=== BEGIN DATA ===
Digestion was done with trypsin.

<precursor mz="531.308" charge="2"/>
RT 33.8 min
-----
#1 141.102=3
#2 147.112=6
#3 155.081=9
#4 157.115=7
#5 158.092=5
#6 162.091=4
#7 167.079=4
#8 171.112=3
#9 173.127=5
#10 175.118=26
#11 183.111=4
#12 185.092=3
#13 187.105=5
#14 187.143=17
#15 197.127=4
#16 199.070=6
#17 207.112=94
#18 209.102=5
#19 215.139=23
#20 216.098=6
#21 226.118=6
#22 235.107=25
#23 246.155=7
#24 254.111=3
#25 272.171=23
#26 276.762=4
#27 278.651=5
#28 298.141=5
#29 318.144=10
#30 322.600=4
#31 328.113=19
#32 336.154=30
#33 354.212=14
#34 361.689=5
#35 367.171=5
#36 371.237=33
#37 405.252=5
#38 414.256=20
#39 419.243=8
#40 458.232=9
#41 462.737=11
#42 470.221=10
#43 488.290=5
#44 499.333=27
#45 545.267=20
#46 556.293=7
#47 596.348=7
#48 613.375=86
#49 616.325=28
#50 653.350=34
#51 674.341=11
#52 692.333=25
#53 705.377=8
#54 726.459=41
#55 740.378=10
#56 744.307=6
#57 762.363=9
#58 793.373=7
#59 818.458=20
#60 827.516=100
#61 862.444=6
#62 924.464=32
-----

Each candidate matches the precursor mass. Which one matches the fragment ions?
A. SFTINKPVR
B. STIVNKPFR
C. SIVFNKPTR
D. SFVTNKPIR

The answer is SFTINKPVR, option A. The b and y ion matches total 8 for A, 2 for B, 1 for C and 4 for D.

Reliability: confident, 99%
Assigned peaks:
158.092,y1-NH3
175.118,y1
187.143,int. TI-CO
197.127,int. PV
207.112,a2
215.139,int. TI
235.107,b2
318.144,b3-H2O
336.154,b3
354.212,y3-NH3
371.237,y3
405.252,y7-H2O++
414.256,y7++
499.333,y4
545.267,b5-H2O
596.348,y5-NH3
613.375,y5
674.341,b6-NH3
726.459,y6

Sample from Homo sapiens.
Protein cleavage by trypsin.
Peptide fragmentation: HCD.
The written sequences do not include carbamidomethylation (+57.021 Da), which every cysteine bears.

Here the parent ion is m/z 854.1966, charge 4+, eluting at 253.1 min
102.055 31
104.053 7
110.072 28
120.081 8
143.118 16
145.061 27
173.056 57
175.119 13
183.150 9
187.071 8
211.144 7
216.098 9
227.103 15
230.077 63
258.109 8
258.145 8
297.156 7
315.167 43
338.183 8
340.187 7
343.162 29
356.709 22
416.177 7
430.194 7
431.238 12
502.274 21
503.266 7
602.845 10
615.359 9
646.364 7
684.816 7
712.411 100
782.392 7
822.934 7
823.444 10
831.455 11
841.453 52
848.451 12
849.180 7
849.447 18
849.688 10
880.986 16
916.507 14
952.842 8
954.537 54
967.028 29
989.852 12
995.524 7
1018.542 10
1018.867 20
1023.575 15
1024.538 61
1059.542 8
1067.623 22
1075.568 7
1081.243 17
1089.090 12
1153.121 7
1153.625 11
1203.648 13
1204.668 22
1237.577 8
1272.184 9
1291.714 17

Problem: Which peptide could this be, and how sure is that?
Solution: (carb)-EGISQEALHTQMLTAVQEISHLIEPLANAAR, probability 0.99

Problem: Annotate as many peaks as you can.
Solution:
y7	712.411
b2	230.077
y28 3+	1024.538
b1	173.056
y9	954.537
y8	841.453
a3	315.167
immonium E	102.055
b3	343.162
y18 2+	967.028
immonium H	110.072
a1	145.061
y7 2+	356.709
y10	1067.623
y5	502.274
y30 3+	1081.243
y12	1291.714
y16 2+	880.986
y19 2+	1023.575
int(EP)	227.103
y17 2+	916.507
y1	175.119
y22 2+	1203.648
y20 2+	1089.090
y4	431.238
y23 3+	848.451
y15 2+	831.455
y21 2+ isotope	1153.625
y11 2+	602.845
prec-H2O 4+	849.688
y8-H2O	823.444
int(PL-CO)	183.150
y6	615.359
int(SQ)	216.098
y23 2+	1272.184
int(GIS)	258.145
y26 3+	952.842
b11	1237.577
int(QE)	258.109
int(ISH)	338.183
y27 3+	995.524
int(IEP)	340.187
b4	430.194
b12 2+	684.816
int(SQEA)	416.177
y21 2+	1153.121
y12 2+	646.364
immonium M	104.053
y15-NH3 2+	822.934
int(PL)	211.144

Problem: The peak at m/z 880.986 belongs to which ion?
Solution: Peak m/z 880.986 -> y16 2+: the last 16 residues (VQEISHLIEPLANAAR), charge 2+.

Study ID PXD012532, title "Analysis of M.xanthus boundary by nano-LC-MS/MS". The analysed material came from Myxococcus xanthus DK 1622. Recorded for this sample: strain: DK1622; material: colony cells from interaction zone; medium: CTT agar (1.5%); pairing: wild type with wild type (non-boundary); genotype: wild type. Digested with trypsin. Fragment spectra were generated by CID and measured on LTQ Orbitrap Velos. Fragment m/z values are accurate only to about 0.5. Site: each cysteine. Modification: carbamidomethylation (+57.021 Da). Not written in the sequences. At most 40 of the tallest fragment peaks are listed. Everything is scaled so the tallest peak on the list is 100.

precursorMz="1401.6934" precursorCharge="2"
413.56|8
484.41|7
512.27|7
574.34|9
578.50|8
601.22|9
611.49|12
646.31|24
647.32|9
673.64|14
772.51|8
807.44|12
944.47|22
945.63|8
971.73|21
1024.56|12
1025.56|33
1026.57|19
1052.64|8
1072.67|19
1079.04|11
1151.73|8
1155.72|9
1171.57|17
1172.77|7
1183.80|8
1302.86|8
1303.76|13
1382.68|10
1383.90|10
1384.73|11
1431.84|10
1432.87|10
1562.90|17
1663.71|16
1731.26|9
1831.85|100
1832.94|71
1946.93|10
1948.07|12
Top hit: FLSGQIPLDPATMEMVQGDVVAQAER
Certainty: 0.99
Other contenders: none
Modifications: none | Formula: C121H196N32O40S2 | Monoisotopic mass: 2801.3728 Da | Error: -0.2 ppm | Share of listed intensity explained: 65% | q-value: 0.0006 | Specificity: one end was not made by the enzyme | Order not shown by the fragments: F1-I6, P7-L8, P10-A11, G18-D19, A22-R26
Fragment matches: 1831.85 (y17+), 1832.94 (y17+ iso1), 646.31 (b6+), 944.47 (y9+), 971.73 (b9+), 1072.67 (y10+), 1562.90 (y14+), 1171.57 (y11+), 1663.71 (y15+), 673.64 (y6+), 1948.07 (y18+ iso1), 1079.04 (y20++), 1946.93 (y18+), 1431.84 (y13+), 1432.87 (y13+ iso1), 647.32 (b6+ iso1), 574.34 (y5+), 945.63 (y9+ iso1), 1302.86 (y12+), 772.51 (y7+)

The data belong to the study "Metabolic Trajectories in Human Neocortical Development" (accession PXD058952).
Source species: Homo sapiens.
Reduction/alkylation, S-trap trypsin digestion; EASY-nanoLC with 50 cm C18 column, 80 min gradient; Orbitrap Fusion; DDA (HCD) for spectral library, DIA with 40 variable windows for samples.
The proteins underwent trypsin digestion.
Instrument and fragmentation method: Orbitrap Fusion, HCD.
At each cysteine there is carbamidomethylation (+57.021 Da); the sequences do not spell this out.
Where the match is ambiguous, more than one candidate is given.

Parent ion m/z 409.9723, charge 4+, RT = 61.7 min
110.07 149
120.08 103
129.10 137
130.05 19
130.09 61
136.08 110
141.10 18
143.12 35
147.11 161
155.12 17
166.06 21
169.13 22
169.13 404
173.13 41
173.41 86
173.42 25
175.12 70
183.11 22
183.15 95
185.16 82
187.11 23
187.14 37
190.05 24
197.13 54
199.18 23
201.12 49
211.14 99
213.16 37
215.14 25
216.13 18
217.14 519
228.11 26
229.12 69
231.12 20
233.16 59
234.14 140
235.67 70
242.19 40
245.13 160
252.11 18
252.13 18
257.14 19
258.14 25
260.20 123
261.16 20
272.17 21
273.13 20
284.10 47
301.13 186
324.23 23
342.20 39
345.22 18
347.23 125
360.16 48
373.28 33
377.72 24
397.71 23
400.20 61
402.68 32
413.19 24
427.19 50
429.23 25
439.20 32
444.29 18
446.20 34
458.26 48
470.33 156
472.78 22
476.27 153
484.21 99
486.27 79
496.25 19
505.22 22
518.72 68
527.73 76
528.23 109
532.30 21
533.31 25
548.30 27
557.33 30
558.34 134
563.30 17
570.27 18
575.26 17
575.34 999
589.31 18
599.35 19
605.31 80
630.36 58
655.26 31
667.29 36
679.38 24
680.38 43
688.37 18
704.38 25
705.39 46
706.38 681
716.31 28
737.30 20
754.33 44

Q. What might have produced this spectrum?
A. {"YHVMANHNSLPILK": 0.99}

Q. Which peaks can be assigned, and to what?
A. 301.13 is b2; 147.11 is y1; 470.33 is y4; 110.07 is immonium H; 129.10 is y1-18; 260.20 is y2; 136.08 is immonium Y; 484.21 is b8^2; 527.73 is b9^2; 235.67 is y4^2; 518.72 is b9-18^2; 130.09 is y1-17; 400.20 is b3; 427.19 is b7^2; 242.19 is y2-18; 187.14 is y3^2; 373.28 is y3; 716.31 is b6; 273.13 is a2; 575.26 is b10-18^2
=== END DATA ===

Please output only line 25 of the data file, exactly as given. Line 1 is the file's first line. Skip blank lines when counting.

#21 226.118=6